Every individual is aware of changes in his body position even when they are not the result of conscious effort or muscular contraction. An astronaut experiencing weightlessness will know every time his head changes position, even though he may not have moved it himself. In this post, we’ll go a little deeper into Environmental Psychology and Labyrinthine Sense.
The receptors involved in giving you a cue to body position when no muscular activity is involved are located in the labyrinth, or inner ear. Within the bony labyrinthine are the semicircular canals–three loops extending in three different planes.
These receptors are called the labyrinthine or vestibular receptors, and their function is to keep you informed of your position in space–whether you are moving up or down, right or left, backward or forward. When your body’s motion in space is accelerating or decelerating, hair calls in the ampullae–swellings at the base of the semicircular canals–are the chief receptors stimulated.
These hairs are activated by movement of the liquid in the canals; their bending, in turn, stimulates associated nerve fibers. Similar receptors in the saccule and utricle, two saclike chambers in the vestibule at the base of the canals, respond to the static force of gravity and to straight-line motion.
The sense of movement in space is related to the unpleasant phenomenon of “motion sickness.” We know that the labyrinthine is the organ involved in motion sickness, for people and animals with no vestibular sensitivity do not experience it. For many people, however, the sensation is a common one, occurring most frequently in airplanes, ships, autos, streetcars, and trains, in that order.
Effective physiological stimuli for producing motion sickness are: rotation (especially in more than one plane), vertical movements, change of head position in relation to body position, and certain visual stimuli during motion. We’ve also found that it plays a key role in memory and language after brain injury. Read more here.
Wavelike motions are particularly nauseating when they are of an intermediate size and frequency; large or small waves, or very quick or slow ones, are not so likely to make us feel sick. There are many other causes or nausea, of course, such as certain drugs, physical illnesses, and unpleasant odors, which do not involve the semicircular canals.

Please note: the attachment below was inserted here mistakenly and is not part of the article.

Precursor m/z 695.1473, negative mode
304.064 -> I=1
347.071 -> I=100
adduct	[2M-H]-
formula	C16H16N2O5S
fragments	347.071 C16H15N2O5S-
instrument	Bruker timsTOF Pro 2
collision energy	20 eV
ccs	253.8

Perhaps the most interesting psychological cause of motion sickness is the experiencing of incongruous sets of sensations. The labyrinthine sense is stimulated only when the body stops or starts in space. On a quiet day, an airplane (even when flying close to the earth) gives the passenger no labyrinthine or kinesthetic stimulation.
He might just as well be sitting in a comfortable chair at home as far as sense of movement is concerned, and no nausea will occur if he either closes his eyes or confines his visual field to the interior of the plane. But if he looks out of the window at the earth rushing past at 300 miles per hour, he may very well get sick, for he is not accustomed to seeing the earth move past him when he has no sensation of movement.
If the plane is bouncing around, on the other hand, it is best for the passenger to close his eyes. If he looks at the interior of the plane, he will feel the sensation of falling without seeing himself falling past anything. This is another incongruous sensation and will tend to produce nausea. To prevent motion sickness, an individual must be able to organize his sensations into a meaningful and consistent pattern.
Other psychological factors in motion sickness are suggestion, emotional condition, and conditioning by past experience. CBT might be helpful is this appears to be problematic. Reduction of motion sickness occurs by habituation to the stimuli causing sickness, by lying down, or by taking certain drugs.